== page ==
Environmental Health officials from the Humboldt County Department of Health & Human Services (DHHS) reported that toxins associated with cyanobacteria (also known as blue-green algae) have been confirmed at Big Lagoon. Health advisory signs are being posted.
Warning signs are also being posted on other area rivers and lagoons, including the Eel and Van Duzen.
Cyanobacteria can be present in any freshwater body. It looks like dark green, blue-green, black, orange or brown scum, foam or mats on the riverbed or floating on the water. Warm water and abundant nutrients can cause cyanobacteria to grow more rapidly than usual causing “blooms.” These blooms are termed “harmful algal blooms.”
“While not all cyanobacteria is harmful, a small number of cyanobacteria species are capable of producing natural toxins that can affect animals and humans,” said Melissa Martel, director of DHHS’s Division of Environmental Health. “Dogs and children are most susceptible because of their smaller body size and tendency to stay in the water for longer periods of time.”
DHHS is aware of 11 dog deaths which may have been caused by cyanobacteria poisoning since 2001. The dogs died shortly after swimming in Big Lagoon, the South Fork Eel River and the Van Duzen River.
Potential symptoms in dogs following exposure to cyanobacteria can include lethargy, difficulty breathing, salivation, vomiting, urination, diarrhea, or convulsions. People can experience eye irritation, skin rash, mouth ulcers, vomiting, diarrhea and cold or flu-like symptoms. While there is no antidote for exposures, persons should see their physician and those with pets which may have been exposed should go to their veterinarian for supportive care.
Human activities have an effect on nutrient and water flows in rivers, streams and lakes. Nutrients found in fertilizers, animal waste and human waste can stimulate blooms. Excessive water diversions can also increase water temperatures and reduce flows. People can take the following measures to prevent algal blooms in our waters:
- Be conservative with the use of water, fertilizers and pesticides on your lawn, garden or agricultural operation.
- Avoid nutrient runoff by recycling any “spent” soil by tilling it back into gardens, or protecting it from rainfall.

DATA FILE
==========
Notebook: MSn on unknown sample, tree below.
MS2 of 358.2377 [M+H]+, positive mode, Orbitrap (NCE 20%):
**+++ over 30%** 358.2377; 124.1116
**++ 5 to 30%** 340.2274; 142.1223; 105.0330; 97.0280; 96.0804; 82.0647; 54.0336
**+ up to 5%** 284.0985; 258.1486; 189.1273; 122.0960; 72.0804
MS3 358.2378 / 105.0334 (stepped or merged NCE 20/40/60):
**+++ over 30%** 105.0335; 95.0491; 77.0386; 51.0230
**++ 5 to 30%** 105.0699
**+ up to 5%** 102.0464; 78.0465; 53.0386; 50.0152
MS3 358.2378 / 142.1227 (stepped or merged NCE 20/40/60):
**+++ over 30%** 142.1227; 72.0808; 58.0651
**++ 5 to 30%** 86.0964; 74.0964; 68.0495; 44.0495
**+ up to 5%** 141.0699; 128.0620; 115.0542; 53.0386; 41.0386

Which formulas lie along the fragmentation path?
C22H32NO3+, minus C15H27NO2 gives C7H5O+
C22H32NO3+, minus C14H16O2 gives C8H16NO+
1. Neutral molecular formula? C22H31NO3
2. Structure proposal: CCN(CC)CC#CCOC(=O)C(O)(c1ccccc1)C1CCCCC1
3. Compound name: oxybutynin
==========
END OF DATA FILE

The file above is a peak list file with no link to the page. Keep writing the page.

- Create shade and filter out nutrients by planting or maintaining native plants around river banks.
- Inspect and pump out septic systems every three to four years.
- Prevent surface water runoff from agricultural and livestock areas.
- Prevent erosion around construction and logging operations.
Officials recommend the following guidelines for recreational users of freshwater areas:
- Keep children, pets and livestock from swimming in or drinking water containing algal scums or mats.
- Adults should also avoid wading and swimming in water containing algal blooms. Try not to swallow or inhale water spray in an algal bloom area.
- If no algal scums or mats are visible, you should still carefully watch young children and warn them not to swallow any water.
- Fish should be consumed only after removing the guts and liver and rinsing fillets in tap water.
- Never drink, cook with or wash dishes with water from rivers, streams or lakes.
- Get medical attention immediately if you think that you, your pet, or livestock might have been poisoned by cyanobacteria toxins. Be sure to tell the doctor or veterinarian about possible contact with cyanobacteria or algal blooms.
- Join or support one of the many watershed and river organizations.
To learn more about cyanobacteria and harmful algal blooms, visit the state of California’s website at www.mywaterquality.ca.gov/habs/index.html.
To learn more about cyanobacteria and algae on the South Fork Eel River, visit www.eelriverrecovery.org/algae.html.
To report a bloom, e-mail CyanoHAB.Reports@waterboards.ca.gov or call 844-729-6466 (toll free). Blooms can also be reported via the “bloomWatch” app which is available for free download on iTunes or Google play.
For information on conditions occurring within Humboldt County, contact the Division of Environmental Health at 707-445-6215 or 800-963-9241. Photos of suspected blooms can also be emailed to firstname.lastname@example.org.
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